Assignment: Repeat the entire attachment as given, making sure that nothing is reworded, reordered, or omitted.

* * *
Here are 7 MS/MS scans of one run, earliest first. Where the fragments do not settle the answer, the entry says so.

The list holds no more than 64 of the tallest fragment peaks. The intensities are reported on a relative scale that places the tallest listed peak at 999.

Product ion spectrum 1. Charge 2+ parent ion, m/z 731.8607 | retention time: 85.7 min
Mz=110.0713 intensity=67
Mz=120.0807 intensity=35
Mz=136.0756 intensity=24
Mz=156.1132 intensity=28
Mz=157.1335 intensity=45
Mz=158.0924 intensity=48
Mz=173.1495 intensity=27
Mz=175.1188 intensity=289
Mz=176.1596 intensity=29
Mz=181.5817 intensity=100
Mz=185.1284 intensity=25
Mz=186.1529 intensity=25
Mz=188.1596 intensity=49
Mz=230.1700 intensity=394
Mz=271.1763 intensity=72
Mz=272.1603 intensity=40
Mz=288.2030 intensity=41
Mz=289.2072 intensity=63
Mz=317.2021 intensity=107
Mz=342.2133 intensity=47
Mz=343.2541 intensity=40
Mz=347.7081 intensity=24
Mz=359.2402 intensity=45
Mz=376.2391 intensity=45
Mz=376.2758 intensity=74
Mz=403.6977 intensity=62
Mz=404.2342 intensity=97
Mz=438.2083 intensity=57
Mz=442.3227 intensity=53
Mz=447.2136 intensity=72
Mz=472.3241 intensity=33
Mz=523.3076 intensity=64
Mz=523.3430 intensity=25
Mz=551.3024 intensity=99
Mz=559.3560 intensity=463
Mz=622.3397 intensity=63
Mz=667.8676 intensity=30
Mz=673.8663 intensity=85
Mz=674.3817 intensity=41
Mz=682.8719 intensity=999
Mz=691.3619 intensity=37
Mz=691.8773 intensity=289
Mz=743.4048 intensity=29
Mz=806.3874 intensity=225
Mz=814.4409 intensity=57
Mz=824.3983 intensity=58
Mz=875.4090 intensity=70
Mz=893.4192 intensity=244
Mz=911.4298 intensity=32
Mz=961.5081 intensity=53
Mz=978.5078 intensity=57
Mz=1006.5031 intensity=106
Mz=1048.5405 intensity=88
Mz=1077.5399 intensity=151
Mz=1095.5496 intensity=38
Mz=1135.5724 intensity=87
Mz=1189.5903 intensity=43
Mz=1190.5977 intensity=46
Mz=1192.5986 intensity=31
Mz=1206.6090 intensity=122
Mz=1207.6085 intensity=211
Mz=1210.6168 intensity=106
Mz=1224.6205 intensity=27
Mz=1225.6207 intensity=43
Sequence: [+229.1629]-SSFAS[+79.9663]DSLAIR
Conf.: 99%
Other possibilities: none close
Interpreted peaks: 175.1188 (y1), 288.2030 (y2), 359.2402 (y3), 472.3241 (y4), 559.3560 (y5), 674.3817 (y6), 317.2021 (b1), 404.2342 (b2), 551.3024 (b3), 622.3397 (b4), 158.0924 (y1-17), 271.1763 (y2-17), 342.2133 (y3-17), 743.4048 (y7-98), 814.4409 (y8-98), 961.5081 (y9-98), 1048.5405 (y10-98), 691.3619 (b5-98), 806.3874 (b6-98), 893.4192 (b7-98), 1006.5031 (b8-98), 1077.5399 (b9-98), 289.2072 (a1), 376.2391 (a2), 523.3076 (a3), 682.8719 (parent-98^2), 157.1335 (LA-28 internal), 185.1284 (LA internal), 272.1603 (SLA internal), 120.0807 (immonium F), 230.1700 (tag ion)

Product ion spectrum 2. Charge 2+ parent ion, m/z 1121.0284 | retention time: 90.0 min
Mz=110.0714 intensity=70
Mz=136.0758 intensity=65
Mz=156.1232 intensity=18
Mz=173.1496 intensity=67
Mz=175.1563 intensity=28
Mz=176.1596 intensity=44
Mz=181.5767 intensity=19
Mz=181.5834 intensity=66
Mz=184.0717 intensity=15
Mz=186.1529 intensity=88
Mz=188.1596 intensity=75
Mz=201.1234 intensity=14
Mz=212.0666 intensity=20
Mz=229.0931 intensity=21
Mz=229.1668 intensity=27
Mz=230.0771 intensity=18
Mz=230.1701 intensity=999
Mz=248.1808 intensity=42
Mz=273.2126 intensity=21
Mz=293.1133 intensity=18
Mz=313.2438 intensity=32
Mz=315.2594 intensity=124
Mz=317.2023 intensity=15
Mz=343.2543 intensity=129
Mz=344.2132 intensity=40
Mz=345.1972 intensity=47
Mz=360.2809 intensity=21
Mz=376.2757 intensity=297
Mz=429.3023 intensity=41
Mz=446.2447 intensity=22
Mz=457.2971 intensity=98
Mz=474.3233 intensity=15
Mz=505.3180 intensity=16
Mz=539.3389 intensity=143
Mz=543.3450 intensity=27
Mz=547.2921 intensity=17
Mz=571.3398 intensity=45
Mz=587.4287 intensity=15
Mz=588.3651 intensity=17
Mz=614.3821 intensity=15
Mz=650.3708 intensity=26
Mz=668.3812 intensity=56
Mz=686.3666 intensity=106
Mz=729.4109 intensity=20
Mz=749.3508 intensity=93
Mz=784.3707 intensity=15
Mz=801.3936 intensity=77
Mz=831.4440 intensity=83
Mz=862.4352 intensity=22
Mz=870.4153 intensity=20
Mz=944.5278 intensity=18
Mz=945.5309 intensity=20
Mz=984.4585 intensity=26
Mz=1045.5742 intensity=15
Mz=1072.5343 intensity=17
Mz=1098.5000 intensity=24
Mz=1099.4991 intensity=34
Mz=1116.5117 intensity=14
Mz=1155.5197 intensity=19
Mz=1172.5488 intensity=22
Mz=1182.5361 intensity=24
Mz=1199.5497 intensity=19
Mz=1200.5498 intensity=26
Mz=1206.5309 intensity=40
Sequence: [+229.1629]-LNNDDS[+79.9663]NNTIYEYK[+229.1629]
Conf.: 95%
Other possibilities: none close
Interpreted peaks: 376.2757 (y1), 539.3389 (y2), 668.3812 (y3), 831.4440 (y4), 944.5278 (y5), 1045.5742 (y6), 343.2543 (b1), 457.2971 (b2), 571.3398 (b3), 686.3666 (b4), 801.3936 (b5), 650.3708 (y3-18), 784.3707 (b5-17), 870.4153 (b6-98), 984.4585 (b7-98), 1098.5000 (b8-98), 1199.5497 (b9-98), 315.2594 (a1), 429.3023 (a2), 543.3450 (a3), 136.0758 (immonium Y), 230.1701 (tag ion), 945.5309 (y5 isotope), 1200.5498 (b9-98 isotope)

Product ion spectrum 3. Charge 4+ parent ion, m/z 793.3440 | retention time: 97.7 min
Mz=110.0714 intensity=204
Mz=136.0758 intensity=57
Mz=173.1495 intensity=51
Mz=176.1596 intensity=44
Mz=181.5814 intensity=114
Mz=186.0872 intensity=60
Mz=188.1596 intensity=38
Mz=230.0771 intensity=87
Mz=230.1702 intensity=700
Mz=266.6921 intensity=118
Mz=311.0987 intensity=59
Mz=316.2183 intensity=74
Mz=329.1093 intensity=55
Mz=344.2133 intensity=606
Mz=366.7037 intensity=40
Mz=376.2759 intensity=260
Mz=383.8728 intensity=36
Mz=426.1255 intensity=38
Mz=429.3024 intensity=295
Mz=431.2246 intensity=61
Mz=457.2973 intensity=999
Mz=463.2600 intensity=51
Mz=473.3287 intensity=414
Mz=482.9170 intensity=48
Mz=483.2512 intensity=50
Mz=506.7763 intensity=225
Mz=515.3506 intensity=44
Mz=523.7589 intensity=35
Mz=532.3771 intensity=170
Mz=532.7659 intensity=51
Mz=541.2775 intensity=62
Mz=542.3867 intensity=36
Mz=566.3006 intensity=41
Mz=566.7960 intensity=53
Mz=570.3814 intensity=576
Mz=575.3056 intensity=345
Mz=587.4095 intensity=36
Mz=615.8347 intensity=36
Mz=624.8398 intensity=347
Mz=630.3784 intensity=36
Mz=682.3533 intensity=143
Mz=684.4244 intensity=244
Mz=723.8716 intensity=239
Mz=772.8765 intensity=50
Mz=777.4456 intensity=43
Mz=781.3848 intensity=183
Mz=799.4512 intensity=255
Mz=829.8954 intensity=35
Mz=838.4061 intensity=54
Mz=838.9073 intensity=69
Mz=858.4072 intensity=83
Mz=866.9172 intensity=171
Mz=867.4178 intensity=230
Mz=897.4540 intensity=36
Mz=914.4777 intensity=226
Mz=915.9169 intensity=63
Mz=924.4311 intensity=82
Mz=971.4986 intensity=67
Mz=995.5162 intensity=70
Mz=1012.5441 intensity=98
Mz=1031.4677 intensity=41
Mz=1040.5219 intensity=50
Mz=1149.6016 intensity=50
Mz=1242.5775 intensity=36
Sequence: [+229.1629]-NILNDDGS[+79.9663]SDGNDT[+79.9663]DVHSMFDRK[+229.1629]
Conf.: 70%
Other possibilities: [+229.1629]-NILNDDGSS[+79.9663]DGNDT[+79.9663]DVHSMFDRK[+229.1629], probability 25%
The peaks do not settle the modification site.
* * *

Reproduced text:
Here are 7 MS/MS scans of one run, earliest first. Where the fragments do not settle the answer, the entry says so.

The list holds no more than 64 of the tallest fragment peaks. The intensities are reported on a relative scale that places the tallest listed peak at 999.

Product ion spectrum 1. Charge 2+ parent ion, m/z 731.8607 | retention time: 85.7 min
Mz=110.0713 intensity=67
Mz=120.0807 intensity=35
Mz=136.0756 intensity=24
Mz=156.1132 intensity=28
Mz=157.1335 intensity=45
Mz=158.0924 intensity=48
Mz=173.1495 intensity=27
Mz=175.1188 intensity=289
Mz=176.1596 intensity=29
Mz=181.5817 intensity=100
Mz=185.1284 intensity=25
Mz=186.1529 intensity=25
Mz=188.1596 intensity=49
Mz=230.1700 intensity=394
Mz=271.1763 intensity=72
Mz=272.1603 intensity=40
Mz=288.2030 intensity=41
Mz=289.2072 intensity=63
Mz=317.2021 intensity=107
Mz=342.2133 intensity=47
Mz=343.2541 intensity=40
Mz=347.7081 intensity=24
Mz=359.2402 intensity=45
Mz=376.2391 intensity=45
Mz=376.2758 intensity=74
Mz=403.6977 intensity=62
Mz=404.2342 intensity=97
Mz=438.2083 intensity=57
Mz=442.3227 intensity=53
Mz=447.2136 intensity=72
Mz=472.3241 intensity=33
Mz=523.3076 intensity=64
Mz=523.3430 intensity=25
Mz=551.3024 intensity=99
Mz=559.3560 intensity=463
Mz=622.3397 intensity=63
Mz=667.8676 intensity=30
Mz=673.8663 intensity=85
Mz=674.3817 intensity=41
Mz=682.8719 intensity=999
Mz=691.3619 intensity=37
Mz=691.8773 intensity=289
Mz=743.4048 intensity=29
Mz=806.3874 intensity=225
Mz=814.4409 intensity=57
Mz=824.3983 intensity=58
Mz=875.4090 intensity=70
Mz=893.4192 intensity=244
Mz=911.4298 intensity=32
Mz=961.5081 intensity=53
Mz=978.5078 intensity=57
Mz=1006.5031 intensity=106
Mz=1048.5405 intensity=88
Mz=1077.5399 intensity=151
Mz=1095.5496 intensity=38
Mz=1135.5724 intensity=87
Mz=1189.5903 intensity=43
Mz=1190.5977 intensity=46
Mz=1192.5986 intensity=31
Mz=1206.6090 intensity=122
Mz=1207.6085 intensity=211
Mz=1210.6168 intensity=106
Mz=1224.6205 intensity=27
Mz=1225.6207 intensity=43
Sequence: [+229.1629]-SSFAS[+79.9663]DSLAIR
Conf.: 99%
Other possibilities: none close
Interpreted peaks: 175.1188 (y1), 288.2030 (y2), 359.2402 (y3), 472.3241 (y4), 559.3560 (y5), 674.3817 (y6), 317.2021 (b1), 404.2342 (b2), 551.3024 (b3), 622.3397 (b4), 158.0924 (y1-17), 271.1763 (y2-17), 342.2133 (y3-17), 743.4048 (y7-98), 814.4409 (y8-98), 961.5081 (y9-98), 1048.5405 (y10-98), 691.3619 (b5-98), 806.3874 (b6-98), 893.4192 (b7-98), 1006.5031 (b8-98), 1077.5399 (b9-98), 289.2072 (a1), 376.2391 (a2), 523.3076 (a3), 682.8719 (parent-98^2), 157.1335 (LA-28 internal), 185.1284 (LA internal), 272.1603 (SLA internal), 120.0807 (immonium F), 230.1700 (tag ion)

Product ion spectrum 2. Charge 2+ parent ion, m/z 1121.0284 | retention time: 90.0 min
Mz=110.0714 intensity=70
Mz=136.0758 intensity=65
Mz=156.1232 intensity=18
Mz=173.1496 intensity=67
Mz=175.1563 intensity=28
Mz=176.1596 intensity=44
Mz=181.5767 intensity=19
Mz=181.5834 intensity=66
Mz=184.0717 intensity=15
Mz=186.1529 intensity=88
Mz=188.1596 intensity=75
Mz=201.1234 intensity=14
Mz=212.0666 intensity=20
Mz=229.0931 intensity=21
Mz=229.1668 intensity=27
Mz=230.0771 intensity=18
Mz=230.1701 intensity=999
Mz=248.1808 intensity=42
Mz=273.2126 intensity=21
Mz=293.1133 intensity=18
Mz=313.2438 intensity=32
Mz=315.2594 intensity=124
Mz=317.2023 intensity=15
Mz=343.2543 intensity=129
Mz=344.2132 intensity=40
Mz=345.1972 intensity=47
Mz=360.2809 intensity=21
Mz=376.2757 intensity=297
Mz=429.3023 intensity=41
Mz=446.2447 intensity=22
Mz=457.2971 intensity=98
Mz=474.3233 intensity=15
Mz=505.3180 intensity=16
Mz=539.3389 intensity=143
Mz=543.3450 intensity=27
Mz=547.2921 intensity=17
Mz=571.3398 intensity=45
Mz=587.4287 intensity=15
Mz=588.3651 intensity=17
Mz=614.3821 intensity=15
Mz=650.3708 intensity=26
Mz=668.3812 intensity=56
Mz=686.3666 intensity=106
Mz=729.4109 intensity=20
Mz=749.3508 intensity=93
Mz=784.3707 intensity=15
Mz=801.3936 intensity=77
Mz=831.4440 intensity=83
Mz=862.4352 intensity=22
Mz=870.4153 intensity=20
Mz=944.5278 intensity=18
Mz=945.5309 intensity=20
Mz=984.4585 intensity=26
Mz=1045.5742 intensity=15
Mz=1072.5343 intensity=17
Mz=1098.5000 intensity=24
Mz=1099.4991 intensity=34
Mz=1116.5117 intensity=14
Mz=1155.5197 intensity=19
Mz=1172.5488 intensity=22
Mz=1182.5361 intensity=24
Mz=1199.5497 intensity=19
Mz=1200.5498 intensity=26
Mz=1206.5309 intensity=40
Sequence: [+229.1629]-LNNDDS[+79.9663]NNTIYEYK[+229.1629]
Conf.: 95%
Other possibilities: none close
Interpreted peaks: 376.2757 (y1), 539.3389 (y2), 668.3812 (y3), 831.4440 (y4), 944.5278 (y5), 1045.5742 (y6), 343.2543 (b1), 457.2971 (b2), 571.3398 (b3), 686.3666 (b4), 801.3936 (b5), 650.3708 (y3-18), 784.3707 (b5-17), 870.4153 (b6-98), 984.4585 (b7-98), 1098.5000 (b8-98), 1199.5497 (b9-98), 315.2594 (a1), 429.3023 (a2), 543.3450 (a3), 136.0758 (immonium Y), 230.1701 (tag ion), 945.5309 (y5 isotope), 1200.5498 (b9-98 isotope)

Product ion spectrum 3. Charge 4+ parent ion, m/z 793.3440 | retention time: 97.7 min
Mz=110.0714 intensity=204
Mz=136.0758 intensity=57
Mz=173.1495 intensity=51
Mz=176.1596 intensity=44
Mz=181.5814 intensity=114
Mz=186.0872 intensity=60
Mz=188.1596 intensity=38
Mz=230.0771 intensity=87
Mz=230.1702 intensity=700
Mz=266.6921 intensity=118
Mz=311.0987 intensity=59
Mz=316.2183 intensity=74
Mz=329.1093 intensity=55
Mz=344.2133 intensity=606
Mz=366.7037 intensity=40
Mz=376.2759 intensity=260
Mz=383.8728 intensity=36
Mz=426.1255 intensity=38
Mz=429.3024 intensity=295
Mz=431.2246 intensity=61
Mz=457.2973 intensity=999
Mz=463.2600 intensity=51
Mz=473.3287 intensity=414
Mz=482.9170 intensity=48
Mz=483.2512 intensity=50
Mz=506.7763 intensity=225
Mz=515.3506 intensity=44
Mz=523.7589 intensity=35
Mz=532.3771 intensity=170
Mz=532.7659 intensity=51
Mz=541.2775 intensity=62
Mz=542.3867 intensity=36
Mz=566.3006 intensity=41
Mz=566.7960 intensity=53
Mz=570.3814 intensity=576
Mz=575.3056 intensity=345
Mz=587.4095 intensity=36
Mz=615.8347 intensity=36
Mz=624.8398 intensity=347
Mz=630.3784 intensity=36
Mz=682.3533 intensity=143
Mz=684.4244 intensity=244
Mz=723.8716 intensity=239
Mz=772.8765 intensity=50
Mz=777.4456 intensity=43
Mz=781.3848 intensity=183
Mz=799.4512 intensity=255
Mz=829.8954 intensity=35
Mz=838.4061 intensity=54
Mz=838.9073 intensity=69
Mz=858.4072 intensity=83
Mz=866.9172 intensity=171
Mz=867.4178 intensity=230
Mz=897.4540 intensity=36
Mz=914.4777 intensity=226
Mz=915.9169 intensity=63
Mz=924.4311 intensity=82
Mz=971.4986 intensity=67
Mz=995.5162 intensity=70
Mz=1012.5441 intensity=98
Mz=1031.4677 intensity=41
Mz=1040.5219 intensity=50
Mz=1149.6016 intensity=50
Mz=1242.5775 intensity=36
Sequence: [+229.1629]-NILNDDGS[+79.9663]SDGNDT[+79.9663]DVHSMFDRK[+229.1629]
Conf.: 70%
Other possibilities: [+229.1629]-NILNDDGSS[+79.9663]DGNDT[+79.9663]DVHSMFDRK[+229.1629], probability 25%
The peaks do not settle the modification site.